• \$\begingroup\$ if(Quaternion.Dot (lookQuaternion, startQuaternion) < 0) { startQuaternion = Quaternion.Negate(startQuaternion); } \$\endgroup\$ Commented Oct 23, 2013 at 9:48
  • \$\begingroup\$ I'm afraid these did not fix the issue. I have updated the question. \$\endgroup\$
    – Esa
    Commented Oct 28, 2013 at 6:37
  • \$\begingroup\$ Yeah thats probably a mix of different bugs. Simplify your test setup, test one thing at a time, not translation and rotation at the same time. First make sure one works, then the other, and then both together. Focus only on rotation first, use some well known orientation values, like start at 170 degrees, moving down to zero, see where it goes wrong and post it here \$\endgroup\$ Commented Oct 28, 2013 at 13:34

Well your problem is because those two vectors that form your quaternions make 180 degrees, so the question that should be asked when interpolating which arc is it supposed to take? the upper arc or the lower one ??

This is what basically causing the mirroring, each time you are interpolating it's taking the other way around while still maintaining the angle.

According to this link.

When theta is 180 degrees the result is undefined because there is no shortest direction to rotate, I don't think this situation is handled correctly yet, it would be better if we choose some arbitrary axis that is normal to qa or qb, I would appreciate any ideas for the best way to do this.

What you need to do is interpolating your starting quaternion with an intermediate quaternion (to determine which arc to take) and when reached use the intermediate quaternion to continue to the actual target quaternion.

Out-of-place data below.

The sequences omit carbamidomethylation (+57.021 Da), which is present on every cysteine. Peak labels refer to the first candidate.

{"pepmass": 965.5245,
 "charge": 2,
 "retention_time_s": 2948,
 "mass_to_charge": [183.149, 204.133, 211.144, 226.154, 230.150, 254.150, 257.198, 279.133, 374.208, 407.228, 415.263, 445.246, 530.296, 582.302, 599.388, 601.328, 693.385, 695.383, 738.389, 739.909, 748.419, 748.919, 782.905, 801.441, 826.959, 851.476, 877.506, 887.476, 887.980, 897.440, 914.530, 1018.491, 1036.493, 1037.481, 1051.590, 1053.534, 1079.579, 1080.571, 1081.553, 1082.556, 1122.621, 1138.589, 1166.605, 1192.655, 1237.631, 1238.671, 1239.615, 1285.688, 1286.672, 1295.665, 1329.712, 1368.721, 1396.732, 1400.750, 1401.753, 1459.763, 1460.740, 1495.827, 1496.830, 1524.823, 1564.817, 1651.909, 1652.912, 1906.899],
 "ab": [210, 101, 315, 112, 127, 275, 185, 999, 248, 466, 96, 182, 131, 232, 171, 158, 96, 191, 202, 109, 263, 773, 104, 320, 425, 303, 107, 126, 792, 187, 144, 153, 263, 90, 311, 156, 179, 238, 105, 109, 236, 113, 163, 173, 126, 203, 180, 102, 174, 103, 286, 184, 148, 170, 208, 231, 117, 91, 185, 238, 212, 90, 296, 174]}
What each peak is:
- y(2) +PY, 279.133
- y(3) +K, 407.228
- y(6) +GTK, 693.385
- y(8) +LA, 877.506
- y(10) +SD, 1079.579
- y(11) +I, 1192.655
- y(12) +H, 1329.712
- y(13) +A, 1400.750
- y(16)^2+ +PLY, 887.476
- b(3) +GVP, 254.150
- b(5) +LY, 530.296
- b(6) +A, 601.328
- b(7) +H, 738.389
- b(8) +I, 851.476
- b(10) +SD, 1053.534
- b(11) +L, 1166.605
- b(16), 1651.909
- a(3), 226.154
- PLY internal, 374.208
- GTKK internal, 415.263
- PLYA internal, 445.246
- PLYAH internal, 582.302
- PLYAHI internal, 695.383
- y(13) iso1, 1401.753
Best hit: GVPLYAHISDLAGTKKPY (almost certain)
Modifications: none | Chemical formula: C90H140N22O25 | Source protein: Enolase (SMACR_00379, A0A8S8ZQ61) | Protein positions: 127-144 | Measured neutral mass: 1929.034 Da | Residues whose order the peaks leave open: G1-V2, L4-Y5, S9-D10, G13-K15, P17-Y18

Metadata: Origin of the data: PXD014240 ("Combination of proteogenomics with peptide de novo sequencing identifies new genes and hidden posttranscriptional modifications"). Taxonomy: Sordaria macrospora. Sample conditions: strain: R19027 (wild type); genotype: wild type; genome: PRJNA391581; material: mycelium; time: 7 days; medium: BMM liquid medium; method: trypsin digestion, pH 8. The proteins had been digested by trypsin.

The issue I suspect you're seeing has nothing to do with your code, but rather is a fundamental issue with interpolation along the surface of a sphere (in this case, for the viewDirection). Between (almost) any two points on a sphere there's a single great circle - for instance, arbitrarily fixing our 'start' point at the north pole, the great circle would be the meridian that the end point lies on. Interpolation from one point to the other moves along this great circle.

Now, for most points on a sphere, nearby points correspond to nearby great circles; for instance, the meridians that Los Angeles and Phoenix lie on are fairly close to each other. But when the destination point is the antipode of the original point — the south pole to the start point's north pole — there's no longer a single great circle through them both, but instead all the great circles through one go through the other. What's worse, this means that points near the south pole aren't 'most points'; two points near each other and both near the south pole can have wildly divergent meridians.

I suspect that what you're seeing is a manifestation of this instability in the meridian - or in other words, the interpolation arc. When the look target is directly behind the character, then things like the first-order inaccuracy in your 'Euler integration' of the character's position, and the way that changes the look direction frame-to-frame, are going to lead to these wildly different interpolation arcs from one frame to the next, and this will likely lead to the 'stagger' that you're seeing.

As far as what to do with it, the best thing that springs to mind is to not recompute the 'target' look direction every frame; instead, use the same one for a span of several frames, then compute a new one and use that for several frames, etc. If need be, you can even interpolate from one target to the next over the span of a few frames so that the direction of motion doesn't change too abruptly.